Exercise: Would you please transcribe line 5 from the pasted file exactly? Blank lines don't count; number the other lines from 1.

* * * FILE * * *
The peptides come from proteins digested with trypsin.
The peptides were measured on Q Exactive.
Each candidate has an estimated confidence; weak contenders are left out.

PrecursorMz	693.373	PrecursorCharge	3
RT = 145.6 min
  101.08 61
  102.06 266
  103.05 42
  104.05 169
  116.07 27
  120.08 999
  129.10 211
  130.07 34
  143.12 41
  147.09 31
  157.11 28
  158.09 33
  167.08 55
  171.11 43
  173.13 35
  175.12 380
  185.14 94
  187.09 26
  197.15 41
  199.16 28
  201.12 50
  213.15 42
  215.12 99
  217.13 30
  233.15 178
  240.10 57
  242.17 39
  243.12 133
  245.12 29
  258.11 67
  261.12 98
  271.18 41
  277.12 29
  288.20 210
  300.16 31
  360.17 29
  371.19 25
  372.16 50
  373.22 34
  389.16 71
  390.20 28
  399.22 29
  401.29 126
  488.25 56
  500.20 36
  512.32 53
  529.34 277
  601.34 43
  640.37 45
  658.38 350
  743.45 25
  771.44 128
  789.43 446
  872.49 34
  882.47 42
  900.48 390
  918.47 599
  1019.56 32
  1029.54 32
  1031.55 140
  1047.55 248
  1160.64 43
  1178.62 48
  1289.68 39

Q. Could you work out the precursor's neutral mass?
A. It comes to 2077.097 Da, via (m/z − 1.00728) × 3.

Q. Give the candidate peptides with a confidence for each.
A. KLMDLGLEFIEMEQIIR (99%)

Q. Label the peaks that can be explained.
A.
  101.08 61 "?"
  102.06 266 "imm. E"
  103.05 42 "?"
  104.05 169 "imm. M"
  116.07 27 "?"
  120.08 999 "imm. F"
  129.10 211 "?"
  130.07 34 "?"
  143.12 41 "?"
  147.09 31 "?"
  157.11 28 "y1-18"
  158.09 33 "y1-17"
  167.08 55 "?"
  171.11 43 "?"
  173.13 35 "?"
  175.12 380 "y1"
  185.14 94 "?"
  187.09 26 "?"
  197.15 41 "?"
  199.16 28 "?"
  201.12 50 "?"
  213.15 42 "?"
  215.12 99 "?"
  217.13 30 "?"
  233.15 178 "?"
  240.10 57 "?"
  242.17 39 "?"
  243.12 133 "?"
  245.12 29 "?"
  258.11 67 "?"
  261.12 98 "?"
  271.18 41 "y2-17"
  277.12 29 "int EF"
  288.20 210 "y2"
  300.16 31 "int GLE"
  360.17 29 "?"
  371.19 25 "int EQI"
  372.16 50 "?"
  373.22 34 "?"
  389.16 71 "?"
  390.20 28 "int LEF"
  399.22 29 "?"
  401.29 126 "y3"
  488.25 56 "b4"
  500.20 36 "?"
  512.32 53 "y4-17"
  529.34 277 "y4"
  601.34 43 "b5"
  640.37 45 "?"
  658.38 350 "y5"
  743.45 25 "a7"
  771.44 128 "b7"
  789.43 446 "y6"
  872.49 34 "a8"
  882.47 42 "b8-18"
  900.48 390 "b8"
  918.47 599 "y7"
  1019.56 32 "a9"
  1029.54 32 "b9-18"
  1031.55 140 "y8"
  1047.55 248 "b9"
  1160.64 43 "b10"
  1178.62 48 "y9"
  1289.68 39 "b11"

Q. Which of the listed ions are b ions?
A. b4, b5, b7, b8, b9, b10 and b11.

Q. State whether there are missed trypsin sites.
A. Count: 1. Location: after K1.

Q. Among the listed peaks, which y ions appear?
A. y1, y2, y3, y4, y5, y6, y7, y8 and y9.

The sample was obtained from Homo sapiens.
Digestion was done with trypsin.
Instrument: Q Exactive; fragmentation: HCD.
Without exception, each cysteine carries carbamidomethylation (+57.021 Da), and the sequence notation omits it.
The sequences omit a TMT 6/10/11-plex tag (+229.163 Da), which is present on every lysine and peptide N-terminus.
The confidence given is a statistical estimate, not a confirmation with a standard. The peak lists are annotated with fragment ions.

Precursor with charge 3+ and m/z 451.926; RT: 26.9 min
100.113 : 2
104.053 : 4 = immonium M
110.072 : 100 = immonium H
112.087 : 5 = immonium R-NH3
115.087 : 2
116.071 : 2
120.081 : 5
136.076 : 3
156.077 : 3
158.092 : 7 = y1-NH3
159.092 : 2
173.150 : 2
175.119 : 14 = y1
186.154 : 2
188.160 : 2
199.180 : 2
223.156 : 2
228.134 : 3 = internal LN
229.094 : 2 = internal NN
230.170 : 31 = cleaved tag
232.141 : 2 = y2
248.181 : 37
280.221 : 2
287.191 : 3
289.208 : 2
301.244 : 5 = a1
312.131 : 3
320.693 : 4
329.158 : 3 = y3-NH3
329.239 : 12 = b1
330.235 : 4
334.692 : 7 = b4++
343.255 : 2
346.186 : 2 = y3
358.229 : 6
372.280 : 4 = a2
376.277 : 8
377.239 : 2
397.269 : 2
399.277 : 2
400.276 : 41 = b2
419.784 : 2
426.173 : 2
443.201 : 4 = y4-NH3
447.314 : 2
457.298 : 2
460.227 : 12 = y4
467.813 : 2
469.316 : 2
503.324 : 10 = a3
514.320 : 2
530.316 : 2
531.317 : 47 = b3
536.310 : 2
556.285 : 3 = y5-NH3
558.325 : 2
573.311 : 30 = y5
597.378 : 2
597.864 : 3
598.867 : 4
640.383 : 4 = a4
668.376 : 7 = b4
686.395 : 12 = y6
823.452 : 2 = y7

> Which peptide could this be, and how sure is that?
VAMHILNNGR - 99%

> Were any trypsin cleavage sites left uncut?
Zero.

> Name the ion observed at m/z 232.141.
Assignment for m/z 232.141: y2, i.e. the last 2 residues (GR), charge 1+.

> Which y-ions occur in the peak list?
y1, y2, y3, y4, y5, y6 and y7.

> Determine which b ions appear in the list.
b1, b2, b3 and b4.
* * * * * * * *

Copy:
RT = 145.6 min